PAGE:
To Change Your Natural Scent, You Need To Uncover Its Underlying Cause
OK, so now that you know what can affect your scent, you can’t just mask an unpleasant one with perfume or cologne. “My belief is that people benefit from seeking shifts in smell via the things they do, the things they eat, the way their body is in balance and movement, and the time they spend outdoors before they use products for the same shift,” Feider explains. “Often, the choice to use a body wash, perfume, or similar product to ‘shift’ less pleasant smells is ineffective because the person hasn’t changed the core issue causing the problem. This leads to people overspending on products, as well as escalating distress and depression, which lowers their confidence. Balancing your body is a practice, not an instant solution.”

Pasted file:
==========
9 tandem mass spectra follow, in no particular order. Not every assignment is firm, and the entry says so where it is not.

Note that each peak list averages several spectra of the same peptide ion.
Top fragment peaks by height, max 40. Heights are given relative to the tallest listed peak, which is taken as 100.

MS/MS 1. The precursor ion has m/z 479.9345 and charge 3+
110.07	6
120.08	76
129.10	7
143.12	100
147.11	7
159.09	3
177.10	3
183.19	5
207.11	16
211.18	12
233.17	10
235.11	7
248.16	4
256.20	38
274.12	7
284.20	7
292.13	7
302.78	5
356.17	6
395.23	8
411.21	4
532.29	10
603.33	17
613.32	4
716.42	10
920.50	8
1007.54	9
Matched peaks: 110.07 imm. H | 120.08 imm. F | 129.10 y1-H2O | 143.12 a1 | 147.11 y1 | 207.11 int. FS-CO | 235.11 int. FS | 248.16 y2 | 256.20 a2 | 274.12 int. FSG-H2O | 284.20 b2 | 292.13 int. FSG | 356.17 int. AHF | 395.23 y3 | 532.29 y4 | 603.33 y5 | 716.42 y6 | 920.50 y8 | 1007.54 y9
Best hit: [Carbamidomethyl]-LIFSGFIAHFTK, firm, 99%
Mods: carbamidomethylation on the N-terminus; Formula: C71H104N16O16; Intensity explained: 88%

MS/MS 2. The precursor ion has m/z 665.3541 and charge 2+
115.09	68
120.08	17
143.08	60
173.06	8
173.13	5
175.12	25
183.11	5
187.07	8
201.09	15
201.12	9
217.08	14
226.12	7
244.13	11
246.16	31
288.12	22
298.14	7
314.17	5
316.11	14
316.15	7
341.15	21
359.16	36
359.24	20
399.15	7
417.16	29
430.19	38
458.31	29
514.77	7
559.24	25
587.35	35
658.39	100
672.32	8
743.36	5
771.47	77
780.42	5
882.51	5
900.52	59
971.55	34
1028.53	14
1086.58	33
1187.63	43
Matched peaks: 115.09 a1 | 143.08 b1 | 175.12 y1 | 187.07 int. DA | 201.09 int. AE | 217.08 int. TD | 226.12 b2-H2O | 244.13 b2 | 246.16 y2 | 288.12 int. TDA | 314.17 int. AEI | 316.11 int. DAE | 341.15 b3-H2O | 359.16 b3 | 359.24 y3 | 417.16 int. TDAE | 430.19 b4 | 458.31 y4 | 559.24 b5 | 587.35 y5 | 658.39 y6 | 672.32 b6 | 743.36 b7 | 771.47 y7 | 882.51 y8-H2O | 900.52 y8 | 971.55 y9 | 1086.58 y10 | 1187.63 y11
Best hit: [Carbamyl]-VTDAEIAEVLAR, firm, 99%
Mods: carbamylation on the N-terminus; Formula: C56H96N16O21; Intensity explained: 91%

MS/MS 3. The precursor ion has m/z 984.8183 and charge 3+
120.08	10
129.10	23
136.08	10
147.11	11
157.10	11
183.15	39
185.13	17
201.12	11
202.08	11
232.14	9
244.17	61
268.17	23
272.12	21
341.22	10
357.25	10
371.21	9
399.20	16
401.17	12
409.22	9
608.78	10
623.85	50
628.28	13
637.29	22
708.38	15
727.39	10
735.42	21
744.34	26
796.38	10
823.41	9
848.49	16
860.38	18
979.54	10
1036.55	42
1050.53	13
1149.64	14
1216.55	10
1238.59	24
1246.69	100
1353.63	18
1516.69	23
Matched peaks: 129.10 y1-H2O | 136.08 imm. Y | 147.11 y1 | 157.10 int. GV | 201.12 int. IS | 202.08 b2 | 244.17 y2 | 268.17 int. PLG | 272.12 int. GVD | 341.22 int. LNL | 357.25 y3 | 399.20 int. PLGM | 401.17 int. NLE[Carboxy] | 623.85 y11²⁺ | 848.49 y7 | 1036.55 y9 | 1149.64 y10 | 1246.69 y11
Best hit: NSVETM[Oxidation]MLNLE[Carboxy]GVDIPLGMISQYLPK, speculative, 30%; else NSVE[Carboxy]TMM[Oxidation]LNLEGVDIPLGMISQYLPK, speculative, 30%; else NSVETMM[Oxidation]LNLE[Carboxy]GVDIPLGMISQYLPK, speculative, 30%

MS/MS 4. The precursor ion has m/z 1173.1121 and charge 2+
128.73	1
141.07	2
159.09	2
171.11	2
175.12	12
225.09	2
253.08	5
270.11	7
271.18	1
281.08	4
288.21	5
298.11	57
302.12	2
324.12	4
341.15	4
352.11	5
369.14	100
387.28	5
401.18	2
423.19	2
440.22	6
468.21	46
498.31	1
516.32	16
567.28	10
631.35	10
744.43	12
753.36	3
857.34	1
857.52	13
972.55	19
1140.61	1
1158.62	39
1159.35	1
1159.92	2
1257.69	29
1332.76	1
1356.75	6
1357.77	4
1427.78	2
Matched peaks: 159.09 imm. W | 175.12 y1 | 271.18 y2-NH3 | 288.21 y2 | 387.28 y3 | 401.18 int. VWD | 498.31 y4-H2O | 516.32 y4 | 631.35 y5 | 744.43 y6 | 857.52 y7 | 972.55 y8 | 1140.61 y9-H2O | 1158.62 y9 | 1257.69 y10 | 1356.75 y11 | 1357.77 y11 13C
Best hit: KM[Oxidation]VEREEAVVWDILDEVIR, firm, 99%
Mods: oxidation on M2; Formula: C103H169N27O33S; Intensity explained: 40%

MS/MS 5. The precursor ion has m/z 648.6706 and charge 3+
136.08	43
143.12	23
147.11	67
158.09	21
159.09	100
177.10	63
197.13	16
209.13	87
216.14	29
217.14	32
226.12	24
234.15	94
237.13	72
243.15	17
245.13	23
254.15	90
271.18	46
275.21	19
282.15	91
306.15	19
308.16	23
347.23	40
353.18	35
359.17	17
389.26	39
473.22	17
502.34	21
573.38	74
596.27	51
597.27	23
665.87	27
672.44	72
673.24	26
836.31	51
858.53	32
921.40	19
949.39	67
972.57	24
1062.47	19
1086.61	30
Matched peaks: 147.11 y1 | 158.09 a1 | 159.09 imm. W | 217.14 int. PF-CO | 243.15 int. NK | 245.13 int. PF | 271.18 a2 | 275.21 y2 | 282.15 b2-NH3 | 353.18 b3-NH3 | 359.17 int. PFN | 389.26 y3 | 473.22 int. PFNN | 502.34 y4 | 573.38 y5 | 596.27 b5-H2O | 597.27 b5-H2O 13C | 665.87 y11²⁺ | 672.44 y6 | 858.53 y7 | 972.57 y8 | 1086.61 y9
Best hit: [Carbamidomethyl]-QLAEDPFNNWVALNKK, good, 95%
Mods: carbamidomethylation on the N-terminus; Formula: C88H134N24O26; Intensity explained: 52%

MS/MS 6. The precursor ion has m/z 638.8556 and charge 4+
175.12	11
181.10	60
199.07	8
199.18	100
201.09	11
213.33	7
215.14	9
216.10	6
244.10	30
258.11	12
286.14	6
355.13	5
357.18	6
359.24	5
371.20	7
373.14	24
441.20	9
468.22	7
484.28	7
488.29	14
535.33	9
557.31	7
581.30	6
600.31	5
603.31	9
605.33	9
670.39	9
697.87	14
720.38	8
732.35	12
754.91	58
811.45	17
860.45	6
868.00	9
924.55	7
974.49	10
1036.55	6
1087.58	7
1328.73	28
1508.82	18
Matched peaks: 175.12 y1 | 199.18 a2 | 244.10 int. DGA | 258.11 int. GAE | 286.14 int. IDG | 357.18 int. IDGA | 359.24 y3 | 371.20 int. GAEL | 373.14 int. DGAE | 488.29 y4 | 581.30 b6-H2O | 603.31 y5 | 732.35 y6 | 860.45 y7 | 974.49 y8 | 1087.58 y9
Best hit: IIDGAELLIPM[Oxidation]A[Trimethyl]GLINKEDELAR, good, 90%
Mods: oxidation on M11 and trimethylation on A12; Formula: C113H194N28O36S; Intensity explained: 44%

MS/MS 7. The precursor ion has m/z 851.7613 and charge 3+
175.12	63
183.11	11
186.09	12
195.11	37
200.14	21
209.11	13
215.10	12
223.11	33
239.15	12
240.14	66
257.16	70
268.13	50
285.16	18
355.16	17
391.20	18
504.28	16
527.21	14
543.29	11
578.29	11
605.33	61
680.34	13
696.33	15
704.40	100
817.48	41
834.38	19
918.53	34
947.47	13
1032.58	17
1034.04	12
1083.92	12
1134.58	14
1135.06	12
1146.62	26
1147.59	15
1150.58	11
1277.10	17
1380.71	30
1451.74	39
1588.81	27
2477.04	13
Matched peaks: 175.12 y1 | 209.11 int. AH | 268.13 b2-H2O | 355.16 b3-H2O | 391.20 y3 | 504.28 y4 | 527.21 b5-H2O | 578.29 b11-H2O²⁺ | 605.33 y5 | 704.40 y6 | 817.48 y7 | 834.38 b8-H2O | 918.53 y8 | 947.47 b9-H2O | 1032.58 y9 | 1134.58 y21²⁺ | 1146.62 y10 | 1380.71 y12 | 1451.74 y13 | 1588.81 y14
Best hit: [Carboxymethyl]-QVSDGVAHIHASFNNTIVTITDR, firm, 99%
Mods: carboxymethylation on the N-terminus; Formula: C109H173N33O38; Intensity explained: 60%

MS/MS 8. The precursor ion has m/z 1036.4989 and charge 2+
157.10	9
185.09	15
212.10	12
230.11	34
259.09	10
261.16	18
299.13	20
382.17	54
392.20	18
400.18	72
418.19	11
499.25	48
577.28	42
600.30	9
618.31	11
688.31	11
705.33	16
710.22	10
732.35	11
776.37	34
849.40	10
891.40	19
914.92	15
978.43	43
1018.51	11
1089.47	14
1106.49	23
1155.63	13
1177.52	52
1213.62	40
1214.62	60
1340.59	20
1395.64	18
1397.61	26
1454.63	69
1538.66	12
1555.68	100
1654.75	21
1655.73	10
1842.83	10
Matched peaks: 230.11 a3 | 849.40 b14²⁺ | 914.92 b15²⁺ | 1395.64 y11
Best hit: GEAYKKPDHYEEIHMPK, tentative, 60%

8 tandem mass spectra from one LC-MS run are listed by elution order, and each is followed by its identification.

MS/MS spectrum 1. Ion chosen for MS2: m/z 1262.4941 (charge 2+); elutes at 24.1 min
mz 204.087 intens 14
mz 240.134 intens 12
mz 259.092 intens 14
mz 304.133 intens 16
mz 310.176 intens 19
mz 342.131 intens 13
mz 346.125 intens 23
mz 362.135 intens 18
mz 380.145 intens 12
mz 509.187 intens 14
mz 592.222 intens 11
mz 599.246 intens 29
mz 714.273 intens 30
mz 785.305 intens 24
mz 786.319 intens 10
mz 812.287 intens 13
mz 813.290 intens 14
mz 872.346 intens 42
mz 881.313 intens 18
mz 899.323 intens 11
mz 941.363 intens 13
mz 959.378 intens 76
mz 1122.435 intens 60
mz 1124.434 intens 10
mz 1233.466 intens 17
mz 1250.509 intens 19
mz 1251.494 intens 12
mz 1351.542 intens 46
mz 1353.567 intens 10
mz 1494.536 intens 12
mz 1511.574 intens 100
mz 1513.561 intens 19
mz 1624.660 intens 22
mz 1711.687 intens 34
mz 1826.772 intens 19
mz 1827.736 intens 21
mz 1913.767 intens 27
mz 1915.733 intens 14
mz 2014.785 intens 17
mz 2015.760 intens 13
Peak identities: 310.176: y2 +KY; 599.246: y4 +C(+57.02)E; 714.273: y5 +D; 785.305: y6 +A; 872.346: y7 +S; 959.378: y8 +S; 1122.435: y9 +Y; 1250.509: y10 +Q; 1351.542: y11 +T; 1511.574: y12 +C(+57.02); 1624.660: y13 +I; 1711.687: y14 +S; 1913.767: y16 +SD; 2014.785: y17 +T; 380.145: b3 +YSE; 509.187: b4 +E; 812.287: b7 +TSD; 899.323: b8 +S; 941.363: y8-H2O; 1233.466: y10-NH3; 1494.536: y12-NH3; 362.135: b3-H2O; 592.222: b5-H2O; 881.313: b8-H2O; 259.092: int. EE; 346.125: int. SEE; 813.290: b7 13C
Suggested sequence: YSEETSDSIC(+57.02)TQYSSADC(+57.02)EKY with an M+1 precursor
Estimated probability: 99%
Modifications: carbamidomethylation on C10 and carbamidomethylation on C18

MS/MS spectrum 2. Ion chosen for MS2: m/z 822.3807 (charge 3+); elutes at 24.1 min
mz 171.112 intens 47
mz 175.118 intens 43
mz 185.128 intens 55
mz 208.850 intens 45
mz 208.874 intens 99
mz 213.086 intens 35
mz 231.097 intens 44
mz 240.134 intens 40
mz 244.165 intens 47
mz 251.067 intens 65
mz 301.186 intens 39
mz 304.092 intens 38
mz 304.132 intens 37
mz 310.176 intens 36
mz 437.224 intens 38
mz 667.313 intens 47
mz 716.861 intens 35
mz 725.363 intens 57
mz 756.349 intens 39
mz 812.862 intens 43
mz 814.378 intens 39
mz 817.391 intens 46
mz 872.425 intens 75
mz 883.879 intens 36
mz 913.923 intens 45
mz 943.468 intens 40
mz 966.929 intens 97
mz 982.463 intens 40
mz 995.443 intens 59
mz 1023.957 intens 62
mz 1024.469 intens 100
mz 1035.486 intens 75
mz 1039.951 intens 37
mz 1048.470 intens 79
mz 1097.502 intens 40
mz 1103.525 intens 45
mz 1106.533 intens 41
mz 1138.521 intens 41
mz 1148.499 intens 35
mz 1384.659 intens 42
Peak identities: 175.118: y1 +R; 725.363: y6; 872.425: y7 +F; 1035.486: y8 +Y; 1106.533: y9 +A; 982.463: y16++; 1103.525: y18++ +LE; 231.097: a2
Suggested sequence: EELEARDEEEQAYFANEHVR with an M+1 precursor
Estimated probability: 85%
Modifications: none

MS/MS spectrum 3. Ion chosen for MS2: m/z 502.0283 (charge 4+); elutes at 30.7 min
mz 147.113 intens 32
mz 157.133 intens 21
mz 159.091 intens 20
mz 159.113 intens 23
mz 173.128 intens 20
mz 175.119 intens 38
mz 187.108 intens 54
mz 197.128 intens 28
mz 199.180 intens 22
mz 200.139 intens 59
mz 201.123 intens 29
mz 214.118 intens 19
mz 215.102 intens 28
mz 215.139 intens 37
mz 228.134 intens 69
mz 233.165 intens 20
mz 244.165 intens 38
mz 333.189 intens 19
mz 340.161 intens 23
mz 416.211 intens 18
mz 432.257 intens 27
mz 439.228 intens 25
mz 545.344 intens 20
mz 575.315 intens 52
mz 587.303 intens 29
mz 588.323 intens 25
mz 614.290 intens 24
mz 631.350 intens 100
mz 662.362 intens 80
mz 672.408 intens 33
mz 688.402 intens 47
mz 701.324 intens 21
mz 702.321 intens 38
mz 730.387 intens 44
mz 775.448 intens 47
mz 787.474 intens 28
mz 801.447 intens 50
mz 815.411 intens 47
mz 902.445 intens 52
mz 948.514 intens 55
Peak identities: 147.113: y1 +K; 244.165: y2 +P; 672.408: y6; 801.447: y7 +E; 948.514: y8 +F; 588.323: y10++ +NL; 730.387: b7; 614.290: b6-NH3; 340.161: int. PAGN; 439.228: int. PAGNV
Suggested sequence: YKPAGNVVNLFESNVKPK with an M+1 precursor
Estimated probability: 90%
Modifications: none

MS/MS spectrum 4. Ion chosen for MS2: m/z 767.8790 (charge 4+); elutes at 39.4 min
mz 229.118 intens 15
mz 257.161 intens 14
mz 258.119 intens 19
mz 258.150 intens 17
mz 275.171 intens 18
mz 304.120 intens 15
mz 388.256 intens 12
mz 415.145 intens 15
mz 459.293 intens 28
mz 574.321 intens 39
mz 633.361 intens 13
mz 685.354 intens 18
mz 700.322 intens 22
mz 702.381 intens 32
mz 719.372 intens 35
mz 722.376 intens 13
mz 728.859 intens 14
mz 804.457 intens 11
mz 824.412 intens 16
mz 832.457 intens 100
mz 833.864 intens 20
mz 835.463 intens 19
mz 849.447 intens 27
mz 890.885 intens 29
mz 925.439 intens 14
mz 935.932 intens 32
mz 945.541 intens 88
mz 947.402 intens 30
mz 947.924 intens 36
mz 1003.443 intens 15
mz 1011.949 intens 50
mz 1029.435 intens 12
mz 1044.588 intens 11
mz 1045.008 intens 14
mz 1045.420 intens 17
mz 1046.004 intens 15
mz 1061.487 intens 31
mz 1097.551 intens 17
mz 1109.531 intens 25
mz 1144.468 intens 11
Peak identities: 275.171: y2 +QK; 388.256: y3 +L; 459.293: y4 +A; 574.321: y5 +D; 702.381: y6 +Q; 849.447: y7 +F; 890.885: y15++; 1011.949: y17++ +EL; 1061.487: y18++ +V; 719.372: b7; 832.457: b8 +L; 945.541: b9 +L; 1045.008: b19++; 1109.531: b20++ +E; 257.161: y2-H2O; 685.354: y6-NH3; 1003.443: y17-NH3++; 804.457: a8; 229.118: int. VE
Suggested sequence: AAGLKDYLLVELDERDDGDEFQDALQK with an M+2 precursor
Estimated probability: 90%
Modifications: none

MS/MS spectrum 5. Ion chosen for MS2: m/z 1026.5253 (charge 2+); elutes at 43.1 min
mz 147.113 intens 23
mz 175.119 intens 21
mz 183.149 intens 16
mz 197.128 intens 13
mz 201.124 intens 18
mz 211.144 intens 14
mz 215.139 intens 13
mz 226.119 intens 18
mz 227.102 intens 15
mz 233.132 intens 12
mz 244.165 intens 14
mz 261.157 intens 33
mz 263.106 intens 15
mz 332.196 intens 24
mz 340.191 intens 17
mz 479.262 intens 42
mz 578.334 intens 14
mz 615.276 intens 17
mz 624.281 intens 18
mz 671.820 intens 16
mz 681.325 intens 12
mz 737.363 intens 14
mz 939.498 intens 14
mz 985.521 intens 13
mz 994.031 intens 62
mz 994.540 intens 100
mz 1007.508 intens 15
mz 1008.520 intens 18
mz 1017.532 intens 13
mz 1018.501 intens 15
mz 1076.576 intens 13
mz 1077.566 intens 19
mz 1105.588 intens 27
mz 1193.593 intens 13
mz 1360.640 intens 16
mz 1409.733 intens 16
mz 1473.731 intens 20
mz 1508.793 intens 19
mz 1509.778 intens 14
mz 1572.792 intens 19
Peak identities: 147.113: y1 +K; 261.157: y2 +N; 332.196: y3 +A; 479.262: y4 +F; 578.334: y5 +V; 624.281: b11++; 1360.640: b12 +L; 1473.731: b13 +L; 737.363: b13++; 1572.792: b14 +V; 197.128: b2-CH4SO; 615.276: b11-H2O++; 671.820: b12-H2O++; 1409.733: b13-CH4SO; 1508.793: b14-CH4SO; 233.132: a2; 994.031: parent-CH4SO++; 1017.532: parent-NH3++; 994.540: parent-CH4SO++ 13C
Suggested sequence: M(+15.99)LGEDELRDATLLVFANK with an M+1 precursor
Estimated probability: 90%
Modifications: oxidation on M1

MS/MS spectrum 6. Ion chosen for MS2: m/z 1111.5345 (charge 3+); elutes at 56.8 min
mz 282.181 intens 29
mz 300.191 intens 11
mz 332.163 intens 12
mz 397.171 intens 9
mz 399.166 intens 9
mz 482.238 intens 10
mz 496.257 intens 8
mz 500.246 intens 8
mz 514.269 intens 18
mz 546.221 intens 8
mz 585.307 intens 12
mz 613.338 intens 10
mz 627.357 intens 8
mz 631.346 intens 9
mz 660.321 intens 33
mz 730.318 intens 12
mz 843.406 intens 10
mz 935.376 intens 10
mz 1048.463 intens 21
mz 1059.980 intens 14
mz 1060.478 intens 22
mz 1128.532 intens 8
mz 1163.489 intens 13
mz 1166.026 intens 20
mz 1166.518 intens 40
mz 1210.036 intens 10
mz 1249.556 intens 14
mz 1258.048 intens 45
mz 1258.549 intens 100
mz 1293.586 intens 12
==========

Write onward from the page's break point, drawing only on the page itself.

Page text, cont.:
She adds that any product that tells you it can provide you with an instant change is lying. Instead, she recommends trying products which are closer to nature and have plant-based ingredients and aromatherapy. “These tend to help connect you to nature, trigger positive memories, and help you stay in balance with your mood as you work on the other aspects of your life,” she says.
How To Boost Your Mood With Scent
Want to get in a better mood? Try inhaling pleasant scents. “When we smell something positive, it directly influences our limbic system in the brain,” says Stelter. “The limbic system houses important organs — the amygdala is directly associated with, and influences, feelings, while the hippocampus is responsible for our memories. Therefore, when we smell something positive, it influences our feelings, memories, and, ultimately, our behaviors, in a positive way.” She adds that, similarly, when we smell something familiar, that memory comes flooding back to us, whether negative or positive.